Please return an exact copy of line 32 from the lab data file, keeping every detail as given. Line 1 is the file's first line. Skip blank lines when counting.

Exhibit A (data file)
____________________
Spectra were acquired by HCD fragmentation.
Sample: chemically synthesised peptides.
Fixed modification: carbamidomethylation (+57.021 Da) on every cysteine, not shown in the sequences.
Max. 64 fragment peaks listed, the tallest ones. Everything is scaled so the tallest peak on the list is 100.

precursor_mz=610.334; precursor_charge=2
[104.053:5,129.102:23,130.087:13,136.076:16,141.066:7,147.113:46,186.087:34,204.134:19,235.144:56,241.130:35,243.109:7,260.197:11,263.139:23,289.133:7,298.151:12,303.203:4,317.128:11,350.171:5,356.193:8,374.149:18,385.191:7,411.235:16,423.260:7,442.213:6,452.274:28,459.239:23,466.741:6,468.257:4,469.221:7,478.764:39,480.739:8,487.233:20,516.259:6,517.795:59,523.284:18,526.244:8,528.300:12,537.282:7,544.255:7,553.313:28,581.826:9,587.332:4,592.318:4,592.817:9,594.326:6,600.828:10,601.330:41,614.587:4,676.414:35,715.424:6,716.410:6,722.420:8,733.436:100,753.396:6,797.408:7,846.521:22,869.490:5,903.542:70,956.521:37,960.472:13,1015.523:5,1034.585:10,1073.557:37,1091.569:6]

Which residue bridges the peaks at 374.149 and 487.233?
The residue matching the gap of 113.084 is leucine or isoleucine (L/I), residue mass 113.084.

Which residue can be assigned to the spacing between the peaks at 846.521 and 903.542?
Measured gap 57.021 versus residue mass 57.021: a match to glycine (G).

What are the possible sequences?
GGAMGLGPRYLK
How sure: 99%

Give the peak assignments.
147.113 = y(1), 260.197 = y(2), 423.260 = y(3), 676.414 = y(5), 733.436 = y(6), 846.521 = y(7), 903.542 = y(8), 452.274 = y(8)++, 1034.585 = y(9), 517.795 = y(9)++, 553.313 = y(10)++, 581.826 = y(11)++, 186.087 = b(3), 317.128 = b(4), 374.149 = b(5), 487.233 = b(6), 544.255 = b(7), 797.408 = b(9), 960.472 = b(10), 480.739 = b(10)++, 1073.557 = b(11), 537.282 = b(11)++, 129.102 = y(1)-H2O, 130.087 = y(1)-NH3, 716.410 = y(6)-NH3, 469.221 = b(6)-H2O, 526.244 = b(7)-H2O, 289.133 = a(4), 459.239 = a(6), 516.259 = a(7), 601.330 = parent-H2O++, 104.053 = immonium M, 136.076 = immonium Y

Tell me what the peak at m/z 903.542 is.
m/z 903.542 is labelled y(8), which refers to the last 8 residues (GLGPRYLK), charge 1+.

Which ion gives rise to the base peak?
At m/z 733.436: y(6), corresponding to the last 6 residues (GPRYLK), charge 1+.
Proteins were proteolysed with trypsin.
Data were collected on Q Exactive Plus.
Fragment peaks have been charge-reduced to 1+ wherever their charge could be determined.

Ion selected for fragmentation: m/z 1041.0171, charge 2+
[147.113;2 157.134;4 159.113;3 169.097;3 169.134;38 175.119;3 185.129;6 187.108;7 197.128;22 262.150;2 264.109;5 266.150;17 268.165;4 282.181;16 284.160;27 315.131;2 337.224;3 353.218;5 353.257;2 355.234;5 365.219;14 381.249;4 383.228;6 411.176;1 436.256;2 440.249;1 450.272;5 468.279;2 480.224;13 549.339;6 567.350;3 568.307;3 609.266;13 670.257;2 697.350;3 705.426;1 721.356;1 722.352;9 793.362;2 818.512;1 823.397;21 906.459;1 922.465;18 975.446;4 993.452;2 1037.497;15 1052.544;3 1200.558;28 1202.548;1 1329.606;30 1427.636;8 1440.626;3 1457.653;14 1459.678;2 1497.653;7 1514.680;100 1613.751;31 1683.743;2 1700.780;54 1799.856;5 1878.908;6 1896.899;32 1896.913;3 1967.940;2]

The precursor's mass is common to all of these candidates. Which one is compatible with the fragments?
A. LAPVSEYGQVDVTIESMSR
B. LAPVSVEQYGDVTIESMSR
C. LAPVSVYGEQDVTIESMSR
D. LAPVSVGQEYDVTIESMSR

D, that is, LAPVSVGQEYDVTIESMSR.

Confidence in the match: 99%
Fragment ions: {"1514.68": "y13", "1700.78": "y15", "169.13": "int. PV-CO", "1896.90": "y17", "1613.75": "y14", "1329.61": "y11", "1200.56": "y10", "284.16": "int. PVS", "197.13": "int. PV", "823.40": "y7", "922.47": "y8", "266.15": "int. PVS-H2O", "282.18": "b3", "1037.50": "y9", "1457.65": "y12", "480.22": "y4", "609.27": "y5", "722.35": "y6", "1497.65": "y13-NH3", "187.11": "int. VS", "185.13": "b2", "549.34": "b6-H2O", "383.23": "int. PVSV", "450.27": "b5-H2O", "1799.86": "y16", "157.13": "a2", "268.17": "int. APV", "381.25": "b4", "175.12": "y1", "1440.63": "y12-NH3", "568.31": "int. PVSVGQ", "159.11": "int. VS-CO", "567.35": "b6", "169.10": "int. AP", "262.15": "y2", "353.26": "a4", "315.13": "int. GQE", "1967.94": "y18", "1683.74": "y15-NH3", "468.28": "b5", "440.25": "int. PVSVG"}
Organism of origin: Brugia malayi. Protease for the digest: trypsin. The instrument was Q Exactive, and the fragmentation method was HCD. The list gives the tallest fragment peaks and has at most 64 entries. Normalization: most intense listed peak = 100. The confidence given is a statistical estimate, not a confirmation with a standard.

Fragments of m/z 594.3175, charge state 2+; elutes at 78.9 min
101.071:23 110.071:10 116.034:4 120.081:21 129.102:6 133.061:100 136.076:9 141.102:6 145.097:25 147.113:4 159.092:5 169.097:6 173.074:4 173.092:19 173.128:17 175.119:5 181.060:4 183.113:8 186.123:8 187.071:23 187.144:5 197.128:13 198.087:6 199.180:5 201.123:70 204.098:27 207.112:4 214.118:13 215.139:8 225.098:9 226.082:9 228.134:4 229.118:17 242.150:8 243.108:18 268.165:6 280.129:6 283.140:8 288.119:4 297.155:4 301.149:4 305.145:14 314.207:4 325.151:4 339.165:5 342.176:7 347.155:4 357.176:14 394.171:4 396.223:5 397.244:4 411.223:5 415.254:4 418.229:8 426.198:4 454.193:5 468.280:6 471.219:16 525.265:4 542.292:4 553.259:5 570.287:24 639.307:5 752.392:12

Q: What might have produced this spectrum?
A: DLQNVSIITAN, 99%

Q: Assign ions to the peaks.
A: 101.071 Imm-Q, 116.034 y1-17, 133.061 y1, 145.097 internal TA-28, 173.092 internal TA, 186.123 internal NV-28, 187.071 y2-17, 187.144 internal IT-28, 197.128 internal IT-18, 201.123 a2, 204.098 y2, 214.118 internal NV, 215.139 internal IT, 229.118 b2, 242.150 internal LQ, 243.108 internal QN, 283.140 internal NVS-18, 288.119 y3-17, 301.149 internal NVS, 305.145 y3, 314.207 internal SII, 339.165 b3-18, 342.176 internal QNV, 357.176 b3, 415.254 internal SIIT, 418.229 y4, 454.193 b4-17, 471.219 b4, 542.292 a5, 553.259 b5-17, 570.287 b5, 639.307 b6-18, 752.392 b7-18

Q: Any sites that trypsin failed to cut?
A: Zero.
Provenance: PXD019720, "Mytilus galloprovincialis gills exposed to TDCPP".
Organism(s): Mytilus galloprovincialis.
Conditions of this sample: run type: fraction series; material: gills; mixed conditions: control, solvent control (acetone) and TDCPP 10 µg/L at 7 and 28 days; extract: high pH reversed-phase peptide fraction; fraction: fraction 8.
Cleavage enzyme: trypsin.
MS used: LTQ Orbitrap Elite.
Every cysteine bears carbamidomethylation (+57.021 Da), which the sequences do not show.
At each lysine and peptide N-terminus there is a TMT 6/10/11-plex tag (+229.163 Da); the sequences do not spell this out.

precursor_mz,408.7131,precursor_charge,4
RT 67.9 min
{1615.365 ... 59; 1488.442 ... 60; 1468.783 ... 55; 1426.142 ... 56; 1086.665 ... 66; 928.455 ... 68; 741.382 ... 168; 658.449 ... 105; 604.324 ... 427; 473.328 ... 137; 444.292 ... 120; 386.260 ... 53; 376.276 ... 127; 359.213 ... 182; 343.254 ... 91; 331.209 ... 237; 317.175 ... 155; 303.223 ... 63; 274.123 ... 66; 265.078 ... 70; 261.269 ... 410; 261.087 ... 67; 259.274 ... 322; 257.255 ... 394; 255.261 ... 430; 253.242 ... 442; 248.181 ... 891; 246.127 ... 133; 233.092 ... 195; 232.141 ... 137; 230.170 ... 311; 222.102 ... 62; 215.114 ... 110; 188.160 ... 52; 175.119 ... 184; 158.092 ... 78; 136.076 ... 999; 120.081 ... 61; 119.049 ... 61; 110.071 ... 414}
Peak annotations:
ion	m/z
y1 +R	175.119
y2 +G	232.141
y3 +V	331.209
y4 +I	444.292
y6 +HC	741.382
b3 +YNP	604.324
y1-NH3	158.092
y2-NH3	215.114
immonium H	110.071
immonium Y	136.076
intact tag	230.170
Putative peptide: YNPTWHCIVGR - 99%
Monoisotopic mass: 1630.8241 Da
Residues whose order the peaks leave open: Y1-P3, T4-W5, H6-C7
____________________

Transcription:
Fragment ions: {"1514.68": "y13", "1700.78": "y15", "169.13": "int. PV-CO", "1896.90": "y17", "1613.75": "y14", "1329.61": "y11", "1200.56": "y10", "284.16": "int. PVS", "197.13": "int. PV", "823.40": "y7", "922.47": "y8", "266.15": "int. PVS-H2O", "282.18": "b3", "1037.50": "y9", "1457.65": "y12", "480.22": "y4", "609.27": "y5", "722.35": "y6", "1497.65": "y13-NH3", "187.11": "int. VS", "185.13": "b2", "549.34": "b6-H2O", "383.23": "int. PVSV", "450.27": "b5-H2O", "1799.86": "y16", "157.13": "a2", "268.17": "int. APV", "381.25": "b4", "175.12": "y1", "1440.63": "y12-NH3", "568.31": "int. PVSVGQ", "159.11": "int. VS-CO", "567.35": "b6", "169.10": "int. AP", "262.15": "y2", "353.26": "a4", "315.13": "int. GQE", "1967.94": "y18", "1683.74": "y15-NH3", "468.28": "b5", "440.25": "int. PVSVG"}